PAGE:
The weirdness with health insurance starts when we take the concept of actuarial fairness, and ask what happens when we apply it to individuals. That is, what if we figure out the health-insurance premium for each individual that is scaled to the health costs he or she is likely to incur?

It pretty quickly becomes clear that we will have a group of people who are essentially uninsurable.

Let's say you're born with a genetic abnormality. Untreated, you have a diminished lifespan and poor quality of life. With treatment, you expect to have a more or less normal lifespan, and pretty good quality of life. Treatment costs $25,000 per year.

If an insurer is going to cover you and include treatment of your genetic condition, they're going to have to charge a premium of at least $25,000. Applying actuarial fairness to the individual means that you have to charge a premium that you expect will not lose you money. If there's $25,000 of medical costs you are certain to have, the insurer has to start their premium there.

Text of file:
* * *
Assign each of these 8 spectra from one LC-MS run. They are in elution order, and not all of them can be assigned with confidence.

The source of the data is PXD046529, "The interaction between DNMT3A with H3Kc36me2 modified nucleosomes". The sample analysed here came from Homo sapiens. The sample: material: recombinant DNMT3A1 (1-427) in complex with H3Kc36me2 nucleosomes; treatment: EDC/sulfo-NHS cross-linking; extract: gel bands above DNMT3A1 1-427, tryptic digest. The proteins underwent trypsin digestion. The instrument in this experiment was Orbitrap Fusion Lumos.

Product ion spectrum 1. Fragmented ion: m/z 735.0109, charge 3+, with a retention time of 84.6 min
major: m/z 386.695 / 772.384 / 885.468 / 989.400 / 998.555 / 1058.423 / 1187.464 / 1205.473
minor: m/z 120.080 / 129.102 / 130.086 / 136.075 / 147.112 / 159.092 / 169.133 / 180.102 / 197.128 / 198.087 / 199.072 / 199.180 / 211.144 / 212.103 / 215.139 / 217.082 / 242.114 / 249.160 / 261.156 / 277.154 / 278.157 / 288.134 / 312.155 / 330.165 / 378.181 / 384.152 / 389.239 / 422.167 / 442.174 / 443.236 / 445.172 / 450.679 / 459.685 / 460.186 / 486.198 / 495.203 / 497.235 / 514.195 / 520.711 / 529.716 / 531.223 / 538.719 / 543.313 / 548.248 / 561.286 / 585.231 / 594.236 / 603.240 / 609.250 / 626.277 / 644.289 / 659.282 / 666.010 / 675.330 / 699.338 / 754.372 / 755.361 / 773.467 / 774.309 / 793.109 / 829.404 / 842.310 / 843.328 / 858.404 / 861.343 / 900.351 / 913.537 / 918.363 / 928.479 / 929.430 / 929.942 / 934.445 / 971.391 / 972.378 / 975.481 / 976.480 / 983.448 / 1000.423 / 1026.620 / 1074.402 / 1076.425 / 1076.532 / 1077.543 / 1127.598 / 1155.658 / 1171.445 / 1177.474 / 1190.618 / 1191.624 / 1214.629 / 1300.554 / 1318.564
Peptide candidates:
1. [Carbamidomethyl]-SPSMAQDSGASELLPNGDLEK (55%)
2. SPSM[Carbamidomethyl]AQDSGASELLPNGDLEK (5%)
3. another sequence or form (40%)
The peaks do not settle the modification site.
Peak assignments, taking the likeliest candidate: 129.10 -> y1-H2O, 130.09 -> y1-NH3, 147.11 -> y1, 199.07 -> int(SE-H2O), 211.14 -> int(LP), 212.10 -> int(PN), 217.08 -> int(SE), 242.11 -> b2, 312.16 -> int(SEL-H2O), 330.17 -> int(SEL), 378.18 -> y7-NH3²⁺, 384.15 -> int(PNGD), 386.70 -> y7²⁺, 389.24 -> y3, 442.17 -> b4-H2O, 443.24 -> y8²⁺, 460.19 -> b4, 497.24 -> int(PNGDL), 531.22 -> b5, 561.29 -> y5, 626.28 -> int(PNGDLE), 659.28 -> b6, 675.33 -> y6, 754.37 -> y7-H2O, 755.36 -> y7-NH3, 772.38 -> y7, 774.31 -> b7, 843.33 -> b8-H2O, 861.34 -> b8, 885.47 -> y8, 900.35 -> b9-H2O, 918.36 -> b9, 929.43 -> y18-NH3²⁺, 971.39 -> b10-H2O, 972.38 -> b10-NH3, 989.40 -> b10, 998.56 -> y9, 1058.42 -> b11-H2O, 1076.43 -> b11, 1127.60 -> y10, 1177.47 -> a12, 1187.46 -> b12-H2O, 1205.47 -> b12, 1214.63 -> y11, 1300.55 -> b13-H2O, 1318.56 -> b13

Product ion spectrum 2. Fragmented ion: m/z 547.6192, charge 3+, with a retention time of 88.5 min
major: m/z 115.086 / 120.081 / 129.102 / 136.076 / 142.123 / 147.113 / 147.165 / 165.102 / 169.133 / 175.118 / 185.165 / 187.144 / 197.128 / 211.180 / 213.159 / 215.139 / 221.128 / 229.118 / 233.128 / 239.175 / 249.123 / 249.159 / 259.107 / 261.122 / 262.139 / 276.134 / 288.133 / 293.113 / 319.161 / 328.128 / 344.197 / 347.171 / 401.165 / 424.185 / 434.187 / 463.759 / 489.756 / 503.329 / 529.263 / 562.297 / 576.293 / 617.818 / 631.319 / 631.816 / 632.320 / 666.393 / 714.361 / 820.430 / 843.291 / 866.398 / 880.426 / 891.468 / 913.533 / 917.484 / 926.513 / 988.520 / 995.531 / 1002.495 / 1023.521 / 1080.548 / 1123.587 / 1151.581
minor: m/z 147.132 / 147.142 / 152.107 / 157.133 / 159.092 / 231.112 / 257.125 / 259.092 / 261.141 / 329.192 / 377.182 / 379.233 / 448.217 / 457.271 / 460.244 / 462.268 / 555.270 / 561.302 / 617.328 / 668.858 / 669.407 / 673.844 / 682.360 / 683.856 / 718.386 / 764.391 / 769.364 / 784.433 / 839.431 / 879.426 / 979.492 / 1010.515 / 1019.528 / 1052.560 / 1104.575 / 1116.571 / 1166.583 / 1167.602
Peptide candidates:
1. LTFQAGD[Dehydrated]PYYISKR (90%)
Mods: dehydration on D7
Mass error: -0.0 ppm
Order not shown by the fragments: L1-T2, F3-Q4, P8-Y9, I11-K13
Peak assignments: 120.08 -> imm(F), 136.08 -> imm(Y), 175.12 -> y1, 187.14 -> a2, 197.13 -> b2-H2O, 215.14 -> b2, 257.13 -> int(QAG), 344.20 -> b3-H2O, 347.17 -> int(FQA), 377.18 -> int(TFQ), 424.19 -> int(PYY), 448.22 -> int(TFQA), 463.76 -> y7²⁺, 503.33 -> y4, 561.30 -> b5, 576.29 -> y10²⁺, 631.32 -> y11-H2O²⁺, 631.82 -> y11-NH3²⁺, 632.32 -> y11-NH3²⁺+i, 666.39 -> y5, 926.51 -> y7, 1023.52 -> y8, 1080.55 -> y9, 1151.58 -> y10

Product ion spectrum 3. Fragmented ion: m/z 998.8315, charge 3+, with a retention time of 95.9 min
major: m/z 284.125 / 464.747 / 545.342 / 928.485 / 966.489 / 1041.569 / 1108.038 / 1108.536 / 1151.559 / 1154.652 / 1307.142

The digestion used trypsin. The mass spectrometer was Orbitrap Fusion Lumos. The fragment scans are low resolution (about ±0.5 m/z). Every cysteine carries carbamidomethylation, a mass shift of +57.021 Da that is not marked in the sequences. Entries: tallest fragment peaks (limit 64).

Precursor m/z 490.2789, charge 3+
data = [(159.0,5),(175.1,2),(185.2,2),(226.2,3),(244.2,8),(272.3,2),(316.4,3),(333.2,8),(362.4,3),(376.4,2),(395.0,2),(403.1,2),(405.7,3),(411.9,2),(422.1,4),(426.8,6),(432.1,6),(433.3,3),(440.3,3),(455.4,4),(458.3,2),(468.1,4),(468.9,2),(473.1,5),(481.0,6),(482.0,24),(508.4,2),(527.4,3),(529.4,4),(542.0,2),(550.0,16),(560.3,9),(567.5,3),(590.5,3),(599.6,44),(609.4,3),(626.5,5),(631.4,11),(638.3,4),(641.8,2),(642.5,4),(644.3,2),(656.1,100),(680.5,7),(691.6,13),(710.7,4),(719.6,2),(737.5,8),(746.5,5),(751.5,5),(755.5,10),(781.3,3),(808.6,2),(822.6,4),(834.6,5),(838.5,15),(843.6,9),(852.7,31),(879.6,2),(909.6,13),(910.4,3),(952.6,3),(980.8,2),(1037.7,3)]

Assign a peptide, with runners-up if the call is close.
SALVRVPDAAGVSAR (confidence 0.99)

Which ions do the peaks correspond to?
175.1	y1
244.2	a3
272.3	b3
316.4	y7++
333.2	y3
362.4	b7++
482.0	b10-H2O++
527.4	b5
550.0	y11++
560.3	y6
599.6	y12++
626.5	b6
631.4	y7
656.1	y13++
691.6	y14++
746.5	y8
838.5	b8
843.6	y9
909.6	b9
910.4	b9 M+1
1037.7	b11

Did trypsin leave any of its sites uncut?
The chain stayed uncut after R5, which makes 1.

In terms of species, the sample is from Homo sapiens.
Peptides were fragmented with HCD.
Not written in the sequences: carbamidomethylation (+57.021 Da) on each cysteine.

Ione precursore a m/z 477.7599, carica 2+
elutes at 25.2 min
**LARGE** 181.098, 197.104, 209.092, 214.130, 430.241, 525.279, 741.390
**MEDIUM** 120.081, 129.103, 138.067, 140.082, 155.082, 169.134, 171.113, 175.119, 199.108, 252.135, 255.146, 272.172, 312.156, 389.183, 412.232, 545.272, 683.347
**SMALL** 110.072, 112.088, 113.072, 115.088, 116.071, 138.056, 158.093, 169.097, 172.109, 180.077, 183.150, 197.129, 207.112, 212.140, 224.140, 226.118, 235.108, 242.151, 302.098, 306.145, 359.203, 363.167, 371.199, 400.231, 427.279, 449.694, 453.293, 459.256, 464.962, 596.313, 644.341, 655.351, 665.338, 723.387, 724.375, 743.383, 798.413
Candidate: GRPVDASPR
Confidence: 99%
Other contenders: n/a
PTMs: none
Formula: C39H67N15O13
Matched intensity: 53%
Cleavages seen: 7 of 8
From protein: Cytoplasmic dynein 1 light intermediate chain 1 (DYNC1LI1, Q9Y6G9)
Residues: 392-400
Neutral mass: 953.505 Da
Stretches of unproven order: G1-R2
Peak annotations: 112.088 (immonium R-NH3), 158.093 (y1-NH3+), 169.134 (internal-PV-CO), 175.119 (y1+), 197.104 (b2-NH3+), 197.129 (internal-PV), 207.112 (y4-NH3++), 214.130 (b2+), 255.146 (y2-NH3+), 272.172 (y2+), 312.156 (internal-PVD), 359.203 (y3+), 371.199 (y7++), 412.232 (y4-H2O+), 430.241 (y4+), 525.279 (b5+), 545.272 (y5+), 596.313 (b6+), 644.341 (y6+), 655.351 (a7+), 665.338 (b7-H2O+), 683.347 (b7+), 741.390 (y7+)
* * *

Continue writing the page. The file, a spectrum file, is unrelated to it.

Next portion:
But of course they can't stop there, because you, like anyone else, could get hit by a truck. You could contract an infection. You could develop heart disease, or cancer. All those things are only possibilities, so the insurer only charges a fraction of what those things will cost if they happen, so maybe they add another $10,000 per year. Your premium is $35,000 per year.

Or another person develops diabetes and now has likely annual medical costs of $12,000 (that's probably a conservative figure). Instead of adding $10,000 like in the first case, we're going to add $13,000, because diabetes brings with it heightened risk of numerous other medical problems. So this person's annual premium is $25,000.

Median household income in the U.S. in 2015 was $56,500. In other words, half the households in the U.S. had income above that level - and half had income below it.